6 Disastrous Stunts

From moans and groans to broken bones; find out how these six stunts went wrong in the worst ways possible.

Life needn’t always be so serious. It shouldn’t always be about the humdrum, work-consume-die existence. We live, too, to be entertained.

Stunts do this by impressing us with people’s breath-taking skill and bravery, and are often spectacular.

They might involve escape artists like Houdini’s escape from a tank of water whilst suspended upside down in a straitjacket or Charlee Fotheringham who performed the first ever double backflip in a wheelchair.

Sometimes these shenanigans can go wrong, however. When they do it can lead to embarrassment, or worse – tragedy.

Here are 6 of the most disastrous stunts.

Fhat Sam’s Epic Roof Jump Fail

First up, some people have all the best ideas. A pseudo-genius going by the name ‘Fhat Sam’ decided to jump off a 5m (15ft) high roof onto a giant inflatable ball below in a parody of Felix Baumgartner’s jump from the edge of space.

We can only guess he doesn’t really fear pain like the rest of us because even if the stunt went as planned, the rebound off the ball would surely fling him up again and hit the ground with a heavy tumble anyhow. Unfortunately it went down even worse for this crash test dummy role model.

He dons a mock space suit and, as a young woman steadies the ball below, he gives the inspiring line “Sometimes you have to go really high to see how small you really are.”

Then he jumps. It’s taking the run-up that ruins it for him; he over jumps the ball, just brushing it with his cheeks before hitting the ground with an almighty phwack, bum first. His lower spine takes the full brunt and he lies in agony whilst the camera guy helpfully gets a closer camera shot of his friend’s distress.

Our intrepid stuntman comes back down to Earth in the worst way possible (youtube.com)

The girl asks if he is alright — I’ll be honest, he wasn’t. Just imagining it makes you cringe. He broke two vertebra in his back and spent a week in hospital. Lesson learned, hopefully.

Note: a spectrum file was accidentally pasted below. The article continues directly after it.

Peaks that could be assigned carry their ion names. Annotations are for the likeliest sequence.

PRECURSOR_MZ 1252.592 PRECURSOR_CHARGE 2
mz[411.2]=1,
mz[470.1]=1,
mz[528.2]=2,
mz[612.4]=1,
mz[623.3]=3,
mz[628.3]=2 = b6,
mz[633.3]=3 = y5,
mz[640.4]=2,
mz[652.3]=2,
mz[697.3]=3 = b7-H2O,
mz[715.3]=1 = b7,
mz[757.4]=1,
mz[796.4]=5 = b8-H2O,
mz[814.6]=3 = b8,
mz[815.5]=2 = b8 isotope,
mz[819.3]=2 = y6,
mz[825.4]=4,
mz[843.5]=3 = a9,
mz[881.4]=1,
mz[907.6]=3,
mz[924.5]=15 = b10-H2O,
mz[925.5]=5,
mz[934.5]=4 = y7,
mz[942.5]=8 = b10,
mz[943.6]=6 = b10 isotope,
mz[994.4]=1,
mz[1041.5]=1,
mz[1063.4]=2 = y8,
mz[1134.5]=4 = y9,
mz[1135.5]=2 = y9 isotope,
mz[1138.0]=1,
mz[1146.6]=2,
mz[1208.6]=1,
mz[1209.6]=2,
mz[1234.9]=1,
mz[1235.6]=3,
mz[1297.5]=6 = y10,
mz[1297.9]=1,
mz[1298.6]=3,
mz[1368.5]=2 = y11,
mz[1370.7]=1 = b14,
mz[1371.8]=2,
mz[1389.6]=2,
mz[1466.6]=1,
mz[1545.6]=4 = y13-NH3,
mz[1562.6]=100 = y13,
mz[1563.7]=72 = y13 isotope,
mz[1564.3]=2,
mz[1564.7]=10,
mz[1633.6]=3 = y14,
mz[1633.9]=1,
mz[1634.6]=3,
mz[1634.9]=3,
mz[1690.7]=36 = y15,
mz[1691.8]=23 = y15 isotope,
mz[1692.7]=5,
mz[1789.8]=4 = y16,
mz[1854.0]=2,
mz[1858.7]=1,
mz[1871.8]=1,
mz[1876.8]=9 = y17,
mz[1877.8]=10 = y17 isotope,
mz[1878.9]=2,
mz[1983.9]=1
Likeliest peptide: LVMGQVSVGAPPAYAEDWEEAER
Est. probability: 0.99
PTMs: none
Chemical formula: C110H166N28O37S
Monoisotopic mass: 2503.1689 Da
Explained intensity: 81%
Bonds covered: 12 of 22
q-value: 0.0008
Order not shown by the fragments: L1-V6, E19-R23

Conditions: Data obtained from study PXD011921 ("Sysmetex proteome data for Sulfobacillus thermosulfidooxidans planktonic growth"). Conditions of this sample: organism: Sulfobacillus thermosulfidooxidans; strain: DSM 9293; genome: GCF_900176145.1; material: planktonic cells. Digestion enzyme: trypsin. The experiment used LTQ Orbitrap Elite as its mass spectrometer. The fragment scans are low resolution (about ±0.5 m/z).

Evel Knievel Canyon Jump

Knievel is lowered into his so called ‘Skycycle’ (magicvalley.com)

In the 1970s there was a man named Evel Knievel who became a US icon for his incredible motorcycle stunts. These typically involved launching himself off a ramp, flying over something crazy like ten lorries, then crashing upon landing, breaking numerous bones.

The man actually holds the record for most bone fractures — 433 by 1975!

Anyway, the problem with being a stuntman is in order to keep spectators coming back for more, you have to keep upping your game with ever more death-defying antics.

By 1974 he decided to attempt to jump the 487m (1600ft) wide and 152m (500ft) deep Snake River Canyon in a ‘Skycycle’ named so, despite being a steam-powered rocket.

The day came, the massive crowds gathered and cameras began to roll. Evel, donned in his iconic star-spangled jumpsuit, was ceremoniously lowered into his Skycycle.

His fans waited with bated breath as he was strapped in. It was one thing to jump a load of lorries but a whole canyon? This was something else.

The countdown reached zero then, whoosh, the rocket shot up the steep ramp it was mounted on. But something went immediately wrong; the safety parachute deployed as it lifted off the ramp, slowing its flight badly. Even though the craft soared all the way across the canyon to the north rim, winds caused it to drift back into the canyon.

By the time it hit the bottom of the canyon, it landed only a few feet from the water on the same side of the canyon it had been launched from. If he had landed in the water, Knievel said that he would have drowned, due to a harness malfunction which kept him strapped in the vehicle. As it was, he survived the failed jump with only minor physical injuries this time.

Chili Eating Burns Hole in Throat

One chilli eating occasion left a person with permanent damage (mirror.co.uk)

While most of us enjoy a curry with a good kick to it the thought of eating a seriously hot chilli pepper would fill us with dread.

Eating a Jalapeno pepper is bad enough for most; the pain is pretty intense and fills the mouth and back of the throat and it makes you sweat and tear up. On the Scoville scale, the measurement for how hot a pepper is, a Jalapeno scores 5000.

Sounds pretty high? Then compare that with a Ghost Pepper which scores a whopping 850,000!

Of course, there are these hardy souls in the world who chow down on super hot peppers just for fun, presumably with wax-lined innards to bear the heat and actually enjoy eating the things. Well, one guy tried to join this pantheon of gods but couldn’t quite cut the mustard.

In 2016 an unnamed American tried to step up to the mark and it went disastrously.